By Denis Bollo
As I was heading home after having a busy day at my work station, many thoughts were crisscrossing my mind until something fishy captured my attention. There was this lady buying some cooked githeri from the woman who sells it and I saw the woman design the newspaper in a well nice funnel shape then she puts the githeri inside the funnel shaped newspaper and this left me wondering – is it hygienic?
Following the recent ban on plastic bags in Kenya, traders find themselves in situation that are beyond their control. They have adopted various ways of packaging their cooked food or even uncooked food.
The ban on the use of plastic bags is good because since it was made effective the environment is cleaner. There are no more plastic bags as we walk around. We all know that plastic bags have for a long time been polluting our environment but my greatest concern – as far as food safety is that traders can use to wrap and package their foods.
We have found traders wrapping food using past exam papers. These are not clean and have a lot of ink on them. Are we waiting for an outbreak of a disease in order to stop this behavior?
Newspapers are normally produced by a system called off set web printing which requires a certain consistency of ink and a particular means of drying; for ink, and compounds such as mineral oil (petroleum based) and solvents such as benzene, toluene and methanol. These are harmful to the human health. The hot oil in mandazi, chapatis facilitates the seepage of chemicals from ink and paper into the food which are hazardous to human health.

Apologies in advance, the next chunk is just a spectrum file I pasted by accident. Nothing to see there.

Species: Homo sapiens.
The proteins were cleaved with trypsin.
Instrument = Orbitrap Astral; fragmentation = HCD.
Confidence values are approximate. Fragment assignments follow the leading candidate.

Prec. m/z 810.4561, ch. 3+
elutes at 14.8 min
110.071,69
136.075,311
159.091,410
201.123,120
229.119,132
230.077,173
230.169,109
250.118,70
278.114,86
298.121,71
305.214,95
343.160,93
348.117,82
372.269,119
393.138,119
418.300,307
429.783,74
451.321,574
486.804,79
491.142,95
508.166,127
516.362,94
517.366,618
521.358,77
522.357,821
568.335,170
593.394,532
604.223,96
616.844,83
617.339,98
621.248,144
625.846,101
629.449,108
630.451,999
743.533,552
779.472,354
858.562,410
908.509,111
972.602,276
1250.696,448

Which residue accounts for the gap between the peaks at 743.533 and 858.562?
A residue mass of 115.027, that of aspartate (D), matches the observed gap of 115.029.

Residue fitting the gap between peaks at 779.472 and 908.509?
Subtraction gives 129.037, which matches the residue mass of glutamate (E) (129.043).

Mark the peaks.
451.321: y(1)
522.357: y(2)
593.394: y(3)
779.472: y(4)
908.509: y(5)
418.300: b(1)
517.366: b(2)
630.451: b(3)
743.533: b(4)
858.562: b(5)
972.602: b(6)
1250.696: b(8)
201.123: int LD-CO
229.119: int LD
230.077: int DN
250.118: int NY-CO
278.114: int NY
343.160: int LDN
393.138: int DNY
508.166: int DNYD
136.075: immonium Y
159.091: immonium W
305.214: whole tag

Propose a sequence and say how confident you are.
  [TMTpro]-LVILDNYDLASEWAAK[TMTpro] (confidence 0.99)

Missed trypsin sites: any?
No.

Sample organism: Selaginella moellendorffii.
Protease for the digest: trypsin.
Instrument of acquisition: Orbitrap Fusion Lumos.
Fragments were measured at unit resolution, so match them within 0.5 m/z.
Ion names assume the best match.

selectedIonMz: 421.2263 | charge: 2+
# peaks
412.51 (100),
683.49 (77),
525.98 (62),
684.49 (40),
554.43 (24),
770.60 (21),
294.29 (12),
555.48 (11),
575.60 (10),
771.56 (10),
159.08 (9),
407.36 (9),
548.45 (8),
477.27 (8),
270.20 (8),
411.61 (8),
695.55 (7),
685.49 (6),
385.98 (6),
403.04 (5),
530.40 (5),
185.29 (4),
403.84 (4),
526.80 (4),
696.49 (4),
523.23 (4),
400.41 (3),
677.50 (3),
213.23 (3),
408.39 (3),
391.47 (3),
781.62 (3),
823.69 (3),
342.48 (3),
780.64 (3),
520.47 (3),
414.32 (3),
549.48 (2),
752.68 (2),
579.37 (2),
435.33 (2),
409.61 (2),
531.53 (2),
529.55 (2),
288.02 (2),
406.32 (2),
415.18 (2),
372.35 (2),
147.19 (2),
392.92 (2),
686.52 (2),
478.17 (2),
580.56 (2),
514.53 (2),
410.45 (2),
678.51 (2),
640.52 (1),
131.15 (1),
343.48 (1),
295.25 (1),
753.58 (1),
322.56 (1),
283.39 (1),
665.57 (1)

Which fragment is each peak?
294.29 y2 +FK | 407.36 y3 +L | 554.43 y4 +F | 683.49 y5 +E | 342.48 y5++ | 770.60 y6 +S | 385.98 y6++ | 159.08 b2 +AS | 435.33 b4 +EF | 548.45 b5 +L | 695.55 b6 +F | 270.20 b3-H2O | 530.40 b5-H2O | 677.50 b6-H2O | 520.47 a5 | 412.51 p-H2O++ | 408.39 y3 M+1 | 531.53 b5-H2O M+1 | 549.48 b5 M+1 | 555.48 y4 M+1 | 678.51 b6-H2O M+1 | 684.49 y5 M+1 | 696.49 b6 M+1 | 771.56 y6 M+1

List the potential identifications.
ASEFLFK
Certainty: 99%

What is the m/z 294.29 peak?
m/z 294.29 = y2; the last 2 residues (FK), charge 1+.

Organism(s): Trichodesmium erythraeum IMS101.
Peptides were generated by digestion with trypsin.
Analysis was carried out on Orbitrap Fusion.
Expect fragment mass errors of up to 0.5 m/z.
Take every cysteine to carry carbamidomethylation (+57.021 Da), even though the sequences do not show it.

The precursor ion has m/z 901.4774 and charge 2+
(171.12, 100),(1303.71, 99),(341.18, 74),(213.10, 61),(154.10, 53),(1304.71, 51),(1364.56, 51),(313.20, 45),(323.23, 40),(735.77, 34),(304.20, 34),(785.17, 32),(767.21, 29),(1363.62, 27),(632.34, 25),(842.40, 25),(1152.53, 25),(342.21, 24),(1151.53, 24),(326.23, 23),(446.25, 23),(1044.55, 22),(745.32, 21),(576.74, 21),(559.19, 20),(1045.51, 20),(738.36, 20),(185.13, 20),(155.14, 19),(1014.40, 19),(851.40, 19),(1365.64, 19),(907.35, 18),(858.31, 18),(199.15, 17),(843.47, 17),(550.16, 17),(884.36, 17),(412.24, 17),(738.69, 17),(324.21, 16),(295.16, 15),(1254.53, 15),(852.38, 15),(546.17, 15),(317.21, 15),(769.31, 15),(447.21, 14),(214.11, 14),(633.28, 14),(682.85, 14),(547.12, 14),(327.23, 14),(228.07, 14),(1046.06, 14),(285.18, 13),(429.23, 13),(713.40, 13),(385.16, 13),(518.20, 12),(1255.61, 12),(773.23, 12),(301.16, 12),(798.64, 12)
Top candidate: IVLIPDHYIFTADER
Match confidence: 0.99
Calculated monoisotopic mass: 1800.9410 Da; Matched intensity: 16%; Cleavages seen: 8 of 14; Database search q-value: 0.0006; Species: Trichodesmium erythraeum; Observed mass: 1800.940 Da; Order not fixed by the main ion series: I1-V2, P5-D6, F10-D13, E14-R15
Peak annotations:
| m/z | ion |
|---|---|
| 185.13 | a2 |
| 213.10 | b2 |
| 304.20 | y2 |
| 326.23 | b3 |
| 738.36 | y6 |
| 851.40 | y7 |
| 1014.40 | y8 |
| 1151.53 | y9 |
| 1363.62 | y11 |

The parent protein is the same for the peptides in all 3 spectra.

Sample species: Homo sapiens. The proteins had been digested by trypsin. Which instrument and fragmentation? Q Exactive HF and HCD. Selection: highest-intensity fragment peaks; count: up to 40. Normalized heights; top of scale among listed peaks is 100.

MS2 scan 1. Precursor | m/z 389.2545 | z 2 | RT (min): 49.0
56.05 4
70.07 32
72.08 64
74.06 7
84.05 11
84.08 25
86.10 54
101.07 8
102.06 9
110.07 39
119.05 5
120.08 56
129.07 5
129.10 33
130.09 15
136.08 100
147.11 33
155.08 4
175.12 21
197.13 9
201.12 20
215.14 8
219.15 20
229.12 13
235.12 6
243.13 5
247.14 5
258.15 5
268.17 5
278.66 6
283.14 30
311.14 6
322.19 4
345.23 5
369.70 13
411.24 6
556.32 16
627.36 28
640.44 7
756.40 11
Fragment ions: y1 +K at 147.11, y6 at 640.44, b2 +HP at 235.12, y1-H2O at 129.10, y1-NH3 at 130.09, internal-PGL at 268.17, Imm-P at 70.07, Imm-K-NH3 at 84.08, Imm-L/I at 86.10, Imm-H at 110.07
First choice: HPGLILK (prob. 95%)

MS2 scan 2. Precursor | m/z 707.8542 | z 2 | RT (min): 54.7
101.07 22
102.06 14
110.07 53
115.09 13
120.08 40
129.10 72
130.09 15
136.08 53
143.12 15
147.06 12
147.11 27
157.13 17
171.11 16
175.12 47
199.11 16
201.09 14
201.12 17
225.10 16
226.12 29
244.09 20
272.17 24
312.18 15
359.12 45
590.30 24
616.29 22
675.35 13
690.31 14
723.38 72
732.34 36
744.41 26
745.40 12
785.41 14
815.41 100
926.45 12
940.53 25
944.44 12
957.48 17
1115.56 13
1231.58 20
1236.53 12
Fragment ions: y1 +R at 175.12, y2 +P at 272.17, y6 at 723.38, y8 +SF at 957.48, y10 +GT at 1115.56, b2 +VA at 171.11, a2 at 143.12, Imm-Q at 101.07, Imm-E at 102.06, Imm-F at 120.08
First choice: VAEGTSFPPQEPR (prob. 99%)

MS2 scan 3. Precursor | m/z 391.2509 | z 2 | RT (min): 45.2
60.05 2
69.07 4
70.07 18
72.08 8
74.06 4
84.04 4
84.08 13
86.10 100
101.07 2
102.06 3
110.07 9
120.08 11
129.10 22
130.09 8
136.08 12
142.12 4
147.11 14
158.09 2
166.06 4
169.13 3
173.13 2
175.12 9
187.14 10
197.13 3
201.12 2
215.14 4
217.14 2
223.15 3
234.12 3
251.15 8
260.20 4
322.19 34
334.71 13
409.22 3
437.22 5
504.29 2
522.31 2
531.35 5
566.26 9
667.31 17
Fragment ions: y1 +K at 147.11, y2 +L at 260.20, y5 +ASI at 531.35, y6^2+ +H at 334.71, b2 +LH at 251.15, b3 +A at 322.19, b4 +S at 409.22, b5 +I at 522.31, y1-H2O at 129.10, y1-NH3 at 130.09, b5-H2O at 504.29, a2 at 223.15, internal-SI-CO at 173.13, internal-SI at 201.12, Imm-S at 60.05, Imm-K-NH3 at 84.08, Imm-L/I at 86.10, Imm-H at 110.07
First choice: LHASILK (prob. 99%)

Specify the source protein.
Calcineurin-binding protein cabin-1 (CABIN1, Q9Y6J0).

There are numerous health concerns raised by food contaminated by newspaper ink because the ink contains multiple bioactive materials known to contribute to negative health effects. The major concerns are Naphthylamine and aromantic hydro-carbons. Direct evidence has been generated with an increase in lung cancer among those workers who are in printing newspaper industry who have been exposed to ink mist containing this chemicals newspaper .
Consumers need to be well educated on the issue of food packaging and wrapping using newspapers so as to save their lives as early as possible and for this to be effective various stakeholders in collaboration with the government should work on thorough research on the best packaging materials that the local business people operating at local level can adopt and use without contamination.
Countries like Rwanda had previously imposed law banning the use of plastic bags and it is high time we go and do some bench-marking to see how the local traders operating at the local level package their food. After that we can borrow the idea and infuse it into the Kenya system